Arena: Woman of The Hour Makes U.S. Olympic History

Olympic fencer Ibtihaj Muhammad is stunning people across the nation at a time where Muslim Americans are struggling with their cultural identity due to misleading stereotypes. She will make history this year as the first U.S. Olympic athlete to compete in the games, while wearing a hijab. She is making waves in her career, and it is only the beginning. Upon graduating from Duke University, she trained vigorously and stayed committed to her sport, earning a spot on The United States National Fencing Team. She is now ranked No. 2 in the U.S. and eighth internationally in women's sabre fencing. After being propelled into the spotlight, some would assume that Muhammad is less prone to the racism that Muslim Americans face in their daily lives. Unfortunately, Muhammad knows all too well what being an outsider feels like. As the only Muslim woman on Team USA this summer, she has developed thick skin and a great sense of pride in her background. But, that does not mean she is immune to some harsh commentary about her hijab and religious identity. In April, Muhammad tweeted about a man who followed her down the street in New York, saying that she looked "suspicious" and asking if she was going to "blow something up." Not only does she have to endure this treatment in her day to day life, but also in a professional environment. After being asked to speak at the South by Southwest festival, she had an incident with a worker who told her to remove her hijab in order to take an identification photo. Festival officials later apologized, but Muhammad was deeply upset by the conversation. 

So how does she deal with that kind of additional animosity, while training for the biggest stage in the world of sports? It takes years of strength, charisma, and determination. She started fencing at the age of 13 and has focused on perfecting her craft from day one. Muhammad said that fencing was never in the cards, but that the sport found her. During a car ride past her high school in Maplewood, N.J., 12-year old Muhammad and her mother could not help but notice the conservative attire the athletes wore at fencing practice.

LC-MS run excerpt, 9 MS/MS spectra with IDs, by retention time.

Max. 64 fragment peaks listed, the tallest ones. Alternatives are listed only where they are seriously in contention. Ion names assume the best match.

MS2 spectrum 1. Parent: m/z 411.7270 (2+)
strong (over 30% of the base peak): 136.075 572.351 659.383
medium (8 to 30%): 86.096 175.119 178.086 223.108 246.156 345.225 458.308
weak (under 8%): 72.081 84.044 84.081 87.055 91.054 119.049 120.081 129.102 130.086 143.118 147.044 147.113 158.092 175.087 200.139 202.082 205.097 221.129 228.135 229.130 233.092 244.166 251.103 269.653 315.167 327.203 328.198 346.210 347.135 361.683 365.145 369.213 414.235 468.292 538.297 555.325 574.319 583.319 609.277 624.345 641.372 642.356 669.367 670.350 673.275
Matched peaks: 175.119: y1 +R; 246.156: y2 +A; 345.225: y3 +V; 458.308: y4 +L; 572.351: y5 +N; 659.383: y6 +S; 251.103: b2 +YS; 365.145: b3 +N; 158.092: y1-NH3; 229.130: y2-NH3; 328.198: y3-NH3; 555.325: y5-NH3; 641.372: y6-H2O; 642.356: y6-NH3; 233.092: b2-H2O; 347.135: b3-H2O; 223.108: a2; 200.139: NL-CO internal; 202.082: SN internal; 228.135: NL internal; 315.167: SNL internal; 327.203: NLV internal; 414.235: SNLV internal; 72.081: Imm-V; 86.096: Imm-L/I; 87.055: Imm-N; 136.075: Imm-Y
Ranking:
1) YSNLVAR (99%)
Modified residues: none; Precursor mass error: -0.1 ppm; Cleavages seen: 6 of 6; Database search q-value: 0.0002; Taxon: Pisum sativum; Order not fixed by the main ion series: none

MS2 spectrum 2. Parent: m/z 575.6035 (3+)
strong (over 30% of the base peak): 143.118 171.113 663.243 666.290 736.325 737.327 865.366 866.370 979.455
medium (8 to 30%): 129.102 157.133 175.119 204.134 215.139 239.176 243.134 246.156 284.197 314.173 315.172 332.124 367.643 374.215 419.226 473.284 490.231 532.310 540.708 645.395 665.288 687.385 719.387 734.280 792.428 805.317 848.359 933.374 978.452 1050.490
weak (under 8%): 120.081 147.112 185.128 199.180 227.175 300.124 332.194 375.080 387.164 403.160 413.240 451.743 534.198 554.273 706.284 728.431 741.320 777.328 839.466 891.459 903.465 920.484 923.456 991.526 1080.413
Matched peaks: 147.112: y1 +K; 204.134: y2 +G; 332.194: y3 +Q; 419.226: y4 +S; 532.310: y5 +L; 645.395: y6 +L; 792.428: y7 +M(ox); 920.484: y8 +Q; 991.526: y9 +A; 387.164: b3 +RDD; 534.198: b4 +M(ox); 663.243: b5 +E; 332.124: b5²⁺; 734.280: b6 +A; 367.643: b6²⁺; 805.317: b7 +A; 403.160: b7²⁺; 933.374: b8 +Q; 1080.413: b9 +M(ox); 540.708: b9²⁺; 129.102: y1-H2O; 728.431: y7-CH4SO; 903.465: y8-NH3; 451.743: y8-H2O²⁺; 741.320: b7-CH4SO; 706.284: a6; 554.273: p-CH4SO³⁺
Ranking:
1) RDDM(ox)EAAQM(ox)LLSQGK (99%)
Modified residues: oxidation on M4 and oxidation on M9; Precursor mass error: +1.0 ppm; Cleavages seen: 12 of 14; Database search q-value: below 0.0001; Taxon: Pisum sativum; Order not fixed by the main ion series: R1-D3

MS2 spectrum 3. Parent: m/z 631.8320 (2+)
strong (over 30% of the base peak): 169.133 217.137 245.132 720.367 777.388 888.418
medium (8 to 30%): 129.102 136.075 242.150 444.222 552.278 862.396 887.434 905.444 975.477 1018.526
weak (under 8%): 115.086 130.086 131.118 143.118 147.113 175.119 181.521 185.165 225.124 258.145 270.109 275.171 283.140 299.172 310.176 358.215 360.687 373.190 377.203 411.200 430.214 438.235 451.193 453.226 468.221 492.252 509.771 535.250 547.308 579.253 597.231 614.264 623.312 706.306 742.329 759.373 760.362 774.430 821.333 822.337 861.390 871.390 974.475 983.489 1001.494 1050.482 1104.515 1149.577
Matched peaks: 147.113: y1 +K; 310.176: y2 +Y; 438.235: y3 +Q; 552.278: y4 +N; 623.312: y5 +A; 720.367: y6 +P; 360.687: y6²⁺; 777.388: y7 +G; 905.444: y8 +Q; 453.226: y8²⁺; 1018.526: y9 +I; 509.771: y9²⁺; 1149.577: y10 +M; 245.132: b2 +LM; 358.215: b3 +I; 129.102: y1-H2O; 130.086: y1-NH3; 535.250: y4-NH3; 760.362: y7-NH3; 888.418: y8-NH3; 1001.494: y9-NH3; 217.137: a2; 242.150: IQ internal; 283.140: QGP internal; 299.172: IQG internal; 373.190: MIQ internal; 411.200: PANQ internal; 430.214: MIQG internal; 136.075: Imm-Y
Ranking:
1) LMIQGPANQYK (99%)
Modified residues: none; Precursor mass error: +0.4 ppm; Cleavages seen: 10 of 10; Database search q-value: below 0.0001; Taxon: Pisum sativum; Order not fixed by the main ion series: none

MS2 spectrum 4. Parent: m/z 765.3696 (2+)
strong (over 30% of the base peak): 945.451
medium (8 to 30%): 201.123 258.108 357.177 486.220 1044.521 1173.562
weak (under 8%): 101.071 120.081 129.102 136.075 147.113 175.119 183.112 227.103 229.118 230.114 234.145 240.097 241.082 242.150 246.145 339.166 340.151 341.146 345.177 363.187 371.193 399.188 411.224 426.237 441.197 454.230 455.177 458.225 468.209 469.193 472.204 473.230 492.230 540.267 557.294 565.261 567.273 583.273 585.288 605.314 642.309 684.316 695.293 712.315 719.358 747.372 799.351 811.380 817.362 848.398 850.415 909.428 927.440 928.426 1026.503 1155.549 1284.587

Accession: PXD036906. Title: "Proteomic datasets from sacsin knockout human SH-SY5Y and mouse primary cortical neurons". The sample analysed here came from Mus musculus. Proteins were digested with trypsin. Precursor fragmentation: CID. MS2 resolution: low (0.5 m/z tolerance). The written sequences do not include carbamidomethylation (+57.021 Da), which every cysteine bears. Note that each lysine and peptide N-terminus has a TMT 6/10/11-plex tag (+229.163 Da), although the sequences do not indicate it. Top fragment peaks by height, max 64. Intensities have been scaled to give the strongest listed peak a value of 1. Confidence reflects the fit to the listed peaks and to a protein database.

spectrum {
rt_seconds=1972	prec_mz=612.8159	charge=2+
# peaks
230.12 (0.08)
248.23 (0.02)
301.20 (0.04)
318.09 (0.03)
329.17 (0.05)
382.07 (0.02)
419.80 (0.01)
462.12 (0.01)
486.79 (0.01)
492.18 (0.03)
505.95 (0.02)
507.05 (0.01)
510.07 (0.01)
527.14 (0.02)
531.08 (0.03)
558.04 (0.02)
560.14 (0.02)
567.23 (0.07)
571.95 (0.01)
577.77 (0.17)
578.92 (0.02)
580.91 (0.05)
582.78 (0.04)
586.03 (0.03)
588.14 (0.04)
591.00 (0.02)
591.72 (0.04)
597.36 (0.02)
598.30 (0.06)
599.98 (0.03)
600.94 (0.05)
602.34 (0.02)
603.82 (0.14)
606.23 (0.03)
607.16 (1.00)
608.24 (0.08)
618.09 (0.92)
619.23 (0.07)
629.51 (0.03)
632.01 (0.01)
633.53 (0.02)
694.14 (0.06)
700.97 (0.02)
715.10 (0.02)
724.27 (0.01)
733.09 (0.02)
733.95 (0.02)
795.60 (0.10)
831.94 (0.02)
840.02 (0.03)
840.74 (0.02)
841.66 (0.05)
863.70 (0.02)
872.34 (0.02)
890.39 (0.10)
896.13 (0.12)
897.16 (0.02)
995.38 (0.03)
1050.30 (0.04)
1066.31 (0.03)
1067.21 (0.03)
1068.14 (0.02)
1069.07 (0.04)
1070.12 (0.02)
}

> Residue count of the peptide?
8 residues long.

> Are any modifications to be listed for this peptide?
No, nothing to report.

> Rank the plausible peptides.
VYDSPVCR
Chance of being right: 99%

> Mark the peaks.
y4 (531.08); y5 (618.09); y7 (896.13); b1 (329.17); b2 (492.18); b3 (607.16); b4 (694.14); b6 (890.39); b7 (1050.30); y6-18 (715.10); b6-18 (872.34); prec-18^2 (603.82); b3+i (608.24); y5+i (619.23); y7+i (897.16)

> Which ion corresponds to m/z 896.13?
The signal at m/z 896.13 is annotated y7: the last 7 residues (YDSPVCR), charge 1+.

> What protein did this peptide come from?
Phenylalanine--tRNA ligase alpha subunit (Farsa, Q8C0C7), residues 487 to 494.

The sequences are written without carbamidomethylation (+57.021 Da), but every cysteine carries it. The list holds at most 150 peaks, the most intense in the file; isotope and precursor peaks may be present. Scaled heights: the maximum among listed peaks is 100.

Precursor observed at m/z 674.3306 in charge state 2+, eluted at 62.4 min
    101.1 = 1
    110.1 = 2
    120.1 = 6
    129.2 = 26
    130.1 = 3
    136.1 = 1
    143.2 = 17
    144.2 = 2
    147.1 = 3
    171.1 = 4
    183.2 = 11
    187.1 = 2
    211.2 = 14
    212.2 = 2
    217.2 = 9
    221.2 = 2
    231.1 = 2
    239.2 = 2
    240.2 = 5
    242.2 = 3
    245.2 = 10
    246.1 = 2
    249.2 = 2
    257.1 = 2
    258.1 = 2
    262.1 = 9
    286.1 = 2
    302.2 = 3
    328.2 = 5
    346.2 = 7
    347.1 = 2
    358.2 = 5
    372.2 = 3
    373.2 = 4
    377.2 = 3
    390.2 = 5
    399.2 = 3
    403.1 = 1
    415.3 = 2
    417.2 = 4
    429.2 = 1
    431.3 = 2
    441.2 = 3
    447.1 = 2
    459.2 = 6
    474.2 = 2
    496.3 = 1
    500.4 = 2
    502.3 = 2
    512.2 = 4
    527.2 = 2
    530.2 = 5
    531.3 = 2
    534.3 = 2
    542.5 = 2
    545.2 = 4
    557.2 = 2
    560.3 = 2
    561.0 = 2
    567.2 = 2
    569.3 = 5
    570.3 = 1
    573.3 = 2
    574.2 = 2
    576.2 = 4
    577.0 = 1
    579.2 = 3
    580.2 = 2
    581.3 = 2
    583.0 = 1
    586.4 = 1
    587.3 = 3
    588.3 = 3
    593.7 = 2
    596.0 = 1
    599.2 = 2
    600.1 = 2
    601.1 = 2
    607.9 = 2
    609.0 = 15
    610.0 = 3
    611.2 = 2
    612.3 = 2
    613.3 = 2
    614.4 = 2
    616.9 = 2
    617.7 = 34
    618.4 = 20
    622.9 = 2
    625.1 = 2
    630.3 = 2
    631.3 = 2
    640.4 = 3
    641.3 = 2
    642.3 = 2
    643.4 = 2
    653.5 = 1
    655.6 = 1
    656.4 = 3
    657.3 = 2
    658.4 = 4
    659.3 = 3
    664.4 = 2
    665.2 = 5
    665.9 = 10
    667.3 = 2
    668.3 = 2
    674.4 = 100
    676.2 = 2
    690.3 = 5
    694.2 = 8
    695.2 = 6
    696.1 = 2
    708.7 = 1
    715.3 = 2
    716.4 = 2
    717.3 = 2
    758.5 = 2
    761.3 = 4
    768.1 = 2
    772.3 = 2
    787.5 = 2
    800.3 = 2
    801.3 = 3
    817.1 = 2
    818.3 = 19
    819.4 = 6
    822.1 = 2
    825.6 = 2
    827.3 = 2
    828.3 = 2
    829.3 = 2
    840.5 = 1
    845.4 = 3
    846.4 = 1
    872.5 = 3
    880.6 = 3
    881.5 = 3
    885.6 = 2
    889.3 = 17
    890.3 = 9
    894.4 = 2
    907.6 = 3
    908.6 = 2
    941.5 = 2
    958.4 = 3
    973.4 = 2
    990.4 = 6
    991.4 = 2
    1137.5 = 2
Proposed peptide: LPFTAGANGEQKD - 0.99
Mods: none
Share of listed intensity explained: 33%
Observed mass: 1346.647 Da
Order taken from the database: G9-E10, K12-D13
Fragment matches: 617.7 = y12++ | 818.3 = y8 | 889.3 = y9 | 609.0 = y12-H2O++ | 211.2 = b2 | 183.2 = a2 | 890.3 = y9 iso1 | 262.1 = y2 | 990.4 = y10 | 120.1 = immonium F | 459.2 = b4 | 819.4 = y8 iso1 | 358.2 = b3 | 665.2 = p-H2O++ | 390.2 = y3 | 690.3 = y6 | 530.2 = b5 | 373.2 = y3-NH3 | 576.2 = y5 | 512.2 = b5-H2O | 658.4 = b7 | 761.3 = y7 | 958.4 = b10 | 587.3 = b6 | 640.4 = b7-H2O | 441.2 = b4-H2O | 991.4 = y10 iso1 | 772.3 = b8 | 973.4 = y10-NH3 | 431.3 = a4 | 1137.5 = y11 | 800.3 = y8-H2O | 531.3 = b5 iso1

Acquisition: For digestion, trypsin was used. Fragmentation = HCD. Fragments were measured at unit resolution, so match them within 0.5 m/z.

"Fencers, they wear long jackets, and they wear long pants. And as a Muslim youth, I was looking for a sport where I didn't have to alter the uniform in any way,"  Muhammad said. 

As a kid, she tried to participate in other sports, but had to wear additional clothing under the standard uniform, constantly worrying about making it work. She felt as though she was never truly part of the team, but fencing allowed her the opportunity to only worry about the sport itself and not the attire. With a newfound love for fencing, Muhammad began to take her game to the next level. Things really started to take a turn for her in 2002, when she joined the Peter Westbrook Foundation, a program that uses fencing as a tool to develop crucial life skills and values in young people from underserved communities in the NY area. While Muhammad continued to break barriers in the fencing world, she also realized the hardships she had to face.

"Sometimes she tells me, 'Peter, being a black woman is not easy. Being a Muslim woman is not easy. Combine the two, I walk down the street, I catch hell,' " says Peter Westbrook, one of Muhammad's fencing mentors.

Characterized by a strong willed persona, Muhammad continued to navigate a predominately white sport. Reaching new heights this year, she qualified for the Rio Olympics in February when she took home the bronze medal at the Women's Saber World Cup in Athens, Greece. Under the guidance of her coach, 2000 Sydney Olympian Akhi Spencer-El, she has been in full fledged training mode, ready to take the Olympics by storm. There is barley any down time for the rising athlete, who is continually working on new projects. In 2014, she launched her own clothing company, Louella, which brings modest fashionable clothing to the U.S. She is also an ambassador for the U.S. Department of State's Empowering Women and Girls Through Sport Initiative. She is committed to helping young women make strides in the sports world as well as encourage the value of education. 

With all eyes on Muhammad competing in Rio, she will make history. The Olympics is truly a platform for cross cultural connections and a celebration of diversity. Of course, Muhammad is  proud to represent her country and wants the world to know that she is no different than any other American citizen. 

"America is all that I know. I feel American down to my bones. For anyone to challenge that idea, that I'm not American or that I don't belong, it's frustrating," Muhammad says. "I want people to see a Muslim woman in hijab and represent the United States this summer. I don't want people to think that that's out of the norm."

Muhammad says she wishes she wasn't the first Muslim woman in a hijab to represent Team USA. But she hopes she won't be the last.